The cycles of nature are evident all around us. The sun greets us with morning light, and the moon ushers in the evening stars. As the seasons change temperatures rise and fall and life adapts. Flowers bloom, fruit ripens, and trees drop their leaves. Animals migrate, reproduce and hibernate. Our ancestors were acutely aware of these natural rhythms and lived their lives in harmony with them. They observed the cyclic patterns of the planetary bodies and used them as a guide for planting and harvesting food. They rose with the morning light, worked and played under the sun’s rays, rested in darkness, and ate natural foods as they became available. Life was simpler and more physically demanding, yet enriched with the vibrant nurturing energies upon which healthy life depends.
Today, humans spend most of their time indoors in temperature controlled artificially lit environments, eat commercially grown and processed foods out of season, and stay up long after sunset. While natural cycles may no longer dictate our daily activities, our bodies and minds still respond to the call of nature just as the plants and animals do. Through an internal timing mechanism called the bodyclock, our brain, endocrine system and organs were designed to operate in response to cues from nature. The more we cut ourselves off from nature, the more imbalanced we become.
Chronobiology (from chrono meaning “time”) is the field of science that studies the effects of nature’s cycles on living organisms. The movement of the earth on its axis and around the sun creates the seasonal changes and cycles of day and night. These rhythmic natural forces of nature program our DNA to direct all physiological functions with precise timing and accuracy. A sunrise outside triggers a sunrise in our body, awakening us for the day’s activity. As darkness descends our body slows down and seeks rest. Similarly, the brighter longer days of spring and summer awaken us to action and stimulate growth, while the cooler shorter days of fall and winter compel us to slow down and go within. The spring and autumnal equinoxes when daylight and darkness share equal time are power points which trigger major shifts in energy in nature and in our bodies. These times stimulate a clearing of toxins, resulting in allergies, colds and flu. The moon influences the ocean tides and body fluids, regulating the reproductive and growth cycles of plants, animals and humans.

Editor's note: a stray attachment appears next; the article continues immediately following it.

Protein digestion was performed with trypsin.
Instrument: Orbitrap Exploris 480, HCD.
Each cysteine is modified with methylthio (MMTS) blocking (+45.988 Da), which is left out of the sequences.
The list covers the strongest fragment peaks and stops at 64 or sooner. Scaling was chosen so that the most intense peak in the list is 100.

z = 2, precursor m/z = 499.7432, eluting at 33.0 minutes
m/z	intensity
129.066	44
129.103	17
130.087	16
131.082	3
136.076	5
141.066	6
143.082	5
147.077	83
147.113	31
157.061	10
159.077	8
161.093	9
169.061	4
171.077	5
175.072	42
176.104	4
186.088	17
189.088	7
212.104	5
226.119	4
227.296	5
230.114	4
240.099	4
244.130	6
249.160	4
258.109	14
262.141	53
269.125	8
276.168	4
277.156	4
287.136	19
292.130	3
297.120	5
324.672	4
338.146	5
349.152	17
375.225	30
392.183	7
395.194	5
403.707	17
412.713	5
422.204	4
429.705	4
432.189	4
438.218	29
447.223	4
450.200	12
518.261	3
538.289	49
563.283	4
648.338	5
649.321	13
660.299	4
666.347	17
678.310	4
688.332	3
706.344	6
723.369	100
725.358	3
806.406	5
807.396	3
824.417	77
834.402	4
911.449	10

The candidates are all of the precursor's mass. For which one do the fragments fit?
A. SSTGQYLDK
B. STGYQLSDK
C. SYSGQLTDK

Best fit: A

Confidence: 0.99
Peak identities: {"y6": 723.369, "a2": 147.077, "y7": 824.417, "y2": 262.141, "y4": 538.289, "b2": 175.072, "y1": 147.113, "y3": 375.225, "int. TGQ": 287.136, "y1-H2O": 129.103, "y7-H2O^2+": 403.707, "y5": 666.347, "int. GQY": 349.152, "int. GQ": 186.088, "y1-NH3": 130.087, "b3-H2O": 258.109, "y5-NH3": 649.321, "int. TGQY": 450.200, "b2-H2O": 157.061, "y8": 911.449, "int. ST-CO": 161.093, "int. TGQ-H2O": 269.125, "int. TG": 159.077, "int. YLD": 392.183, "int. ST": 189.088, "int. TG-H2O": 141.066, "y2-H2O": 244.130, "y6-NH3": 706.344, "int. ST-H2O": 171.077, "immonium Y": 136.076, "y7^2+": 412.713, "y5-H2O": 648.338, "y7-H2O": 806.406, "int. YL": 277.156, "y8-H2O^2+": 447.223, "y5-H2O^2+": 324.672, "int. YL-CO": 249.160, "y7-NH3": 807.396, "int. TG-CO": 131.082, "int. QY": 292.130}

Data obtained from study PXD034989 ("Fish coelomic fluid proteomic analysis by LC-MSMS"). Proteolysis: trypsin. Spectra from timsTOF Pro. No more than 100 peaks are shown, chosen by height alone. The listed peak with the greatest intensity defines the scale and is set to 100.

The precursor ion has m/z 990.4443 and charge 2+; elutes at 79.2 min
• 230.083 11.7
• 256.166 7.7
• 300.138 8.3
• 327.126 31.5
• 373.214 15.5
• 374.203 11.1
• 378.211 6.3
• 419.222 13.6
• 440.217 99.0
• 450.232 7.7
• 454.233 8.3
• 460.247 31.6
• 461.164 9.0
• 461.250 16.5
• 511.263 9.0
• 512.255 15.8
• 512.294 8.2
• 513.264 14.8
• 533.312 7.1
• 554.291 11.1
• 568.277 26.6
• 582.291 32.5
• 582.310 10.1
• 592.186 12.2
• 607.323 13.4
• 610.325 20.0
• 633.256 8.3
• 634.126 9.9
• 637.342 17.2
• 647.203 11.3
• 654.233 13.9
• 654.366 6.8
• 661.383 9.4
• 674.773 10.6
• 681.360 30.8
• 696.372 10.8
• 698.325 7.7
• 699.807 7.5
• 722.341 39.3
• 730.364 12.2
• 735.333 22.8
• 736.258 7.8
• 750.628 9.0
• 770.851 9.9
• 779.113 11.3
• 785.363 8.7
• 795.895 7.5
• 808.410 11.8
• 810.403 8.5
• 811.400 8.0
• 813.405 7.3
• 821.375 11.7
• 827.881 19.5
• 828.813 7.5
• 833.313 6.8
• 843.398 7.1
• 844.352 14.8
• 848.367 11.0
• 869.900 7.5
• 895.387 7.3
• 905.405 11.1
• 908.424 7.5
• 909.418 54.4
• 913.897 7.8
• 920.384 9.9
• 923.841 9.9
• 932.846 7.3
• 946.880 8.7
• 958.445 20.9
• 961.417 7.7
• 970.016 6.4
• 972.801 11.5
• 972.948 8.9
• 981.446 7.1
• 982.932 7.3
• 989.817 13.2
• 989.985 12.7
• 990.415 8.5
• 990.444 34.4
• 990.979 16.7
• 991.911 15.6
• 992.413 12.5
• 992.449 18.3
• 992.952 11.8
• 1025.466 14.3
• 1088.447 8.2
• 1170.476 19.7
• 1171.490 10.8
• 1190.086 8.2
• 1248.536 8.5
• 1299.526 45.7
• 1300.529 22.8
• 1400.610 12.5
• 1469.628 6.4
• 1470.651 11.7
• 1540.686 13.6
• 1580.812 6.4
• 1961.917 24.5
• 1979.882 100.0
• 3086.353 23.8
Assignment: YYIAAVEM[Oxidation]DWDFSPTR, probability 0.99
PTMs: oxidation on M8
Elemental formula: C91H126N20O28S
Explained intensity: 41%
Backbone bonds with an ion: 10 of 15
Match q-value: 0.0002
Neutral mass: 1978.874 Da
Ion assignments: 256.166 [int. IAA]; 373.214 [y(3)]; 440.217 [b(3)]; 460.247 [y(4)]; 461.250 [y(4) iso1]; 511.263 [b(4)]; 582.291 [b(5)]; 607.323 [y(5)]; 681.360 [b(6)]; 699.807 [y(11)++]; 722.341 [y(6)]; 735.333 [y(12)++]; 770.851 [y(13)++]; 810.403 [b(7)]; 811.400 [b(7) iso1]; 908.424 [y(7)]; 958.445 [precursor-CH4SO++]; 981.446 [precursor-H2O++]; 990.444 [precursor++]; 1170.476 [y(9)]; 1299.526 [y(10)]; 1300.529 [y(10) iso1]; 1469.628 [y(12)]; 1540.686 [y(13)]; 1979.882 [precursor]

Biological rhythms have been discovered in all plants, animals and even microbes. Seasonal or monthly cycles of migration and reproduction are called infradian rhythms, while ultradian rhythms refer to shorter cycles such as the 90 minute REM cycle of sleep and 3 hour cycle of growth hormone production. The most significant and widely researched of these rhythms is the 24 hour circadian rhythm (from the Latin circa, meaning “around” and dies meaning “approximately a day). 18th century scientist Jean-Jacques d’Ortous de Marian was the first modern scientist to observe these rhythms in plants during a 24 hour period. The study of circadian rhythms on humans began in earnest in the 1970’s and has steadily grown since.